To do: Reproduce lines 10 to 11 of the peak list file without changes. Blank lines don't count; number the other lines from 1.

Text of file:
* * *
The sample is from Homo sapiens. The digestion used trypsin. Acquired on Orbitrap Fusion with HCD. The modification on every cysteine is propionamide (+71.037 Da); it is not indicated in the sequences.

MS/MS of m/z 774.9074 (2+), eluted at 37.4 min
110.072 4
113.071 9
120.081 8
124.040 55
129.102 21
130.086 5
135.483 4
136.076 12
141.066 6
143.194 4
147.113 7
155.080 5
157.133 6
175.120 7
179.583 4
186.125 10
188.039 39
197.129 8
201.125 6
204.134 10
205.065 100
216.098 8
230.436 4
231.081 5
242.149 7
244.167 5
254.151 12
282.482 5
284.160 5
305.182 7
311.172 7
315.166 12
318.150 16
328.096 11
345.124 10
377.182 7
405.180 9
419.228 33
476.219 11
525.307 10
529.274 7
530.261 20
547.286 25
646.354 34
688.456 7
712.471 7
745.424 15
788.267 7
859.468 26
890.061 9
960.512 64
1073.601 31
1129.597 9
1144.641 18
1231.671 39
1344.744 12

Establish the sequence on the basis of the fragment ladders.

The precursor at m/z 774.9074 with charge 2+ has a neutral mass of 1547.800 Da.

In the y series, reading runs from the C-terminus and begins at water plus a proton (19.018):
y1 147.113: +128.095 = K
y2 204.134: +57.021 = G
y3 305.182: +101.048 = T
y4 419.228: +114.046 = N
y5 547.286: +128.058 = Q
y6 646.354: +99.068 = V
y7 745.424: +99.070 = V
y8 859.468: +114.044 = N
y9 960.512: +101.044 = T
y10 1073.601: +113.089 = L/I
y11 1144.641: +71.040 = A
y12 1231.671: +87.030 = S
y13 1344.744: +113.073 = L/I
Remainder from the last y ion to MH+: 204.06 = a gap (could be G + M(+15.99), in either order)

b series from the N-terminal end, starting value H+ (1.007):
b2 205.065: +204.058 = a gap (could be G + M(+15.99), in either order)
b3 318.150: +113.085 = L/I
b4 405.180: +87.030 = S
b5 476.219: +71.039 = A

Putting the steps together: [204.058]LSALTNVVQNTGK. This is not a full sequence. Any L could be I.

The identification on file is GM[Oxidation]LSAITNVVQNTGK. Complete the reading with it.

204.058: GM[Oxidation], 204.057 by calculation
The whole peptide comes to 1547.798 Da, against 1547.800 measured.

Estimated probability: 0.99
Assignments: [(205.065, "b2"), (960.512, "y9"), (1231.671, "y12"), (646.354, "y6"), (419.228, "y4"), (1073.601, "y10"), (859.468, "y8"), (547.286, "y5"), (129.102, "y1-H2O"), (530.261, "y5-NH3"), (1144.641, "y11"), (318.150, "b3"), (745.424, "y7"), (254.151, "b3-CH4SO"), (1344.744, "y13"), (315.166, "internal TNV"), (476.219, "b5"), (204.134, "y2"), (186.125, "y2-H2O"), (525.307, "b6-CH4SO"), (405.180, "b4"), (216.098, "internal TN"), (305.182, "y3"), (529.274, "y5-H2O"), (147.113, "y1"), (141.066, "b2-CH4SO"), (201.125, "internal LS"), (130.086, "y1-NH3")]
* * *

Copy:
136.076 12
141.066 6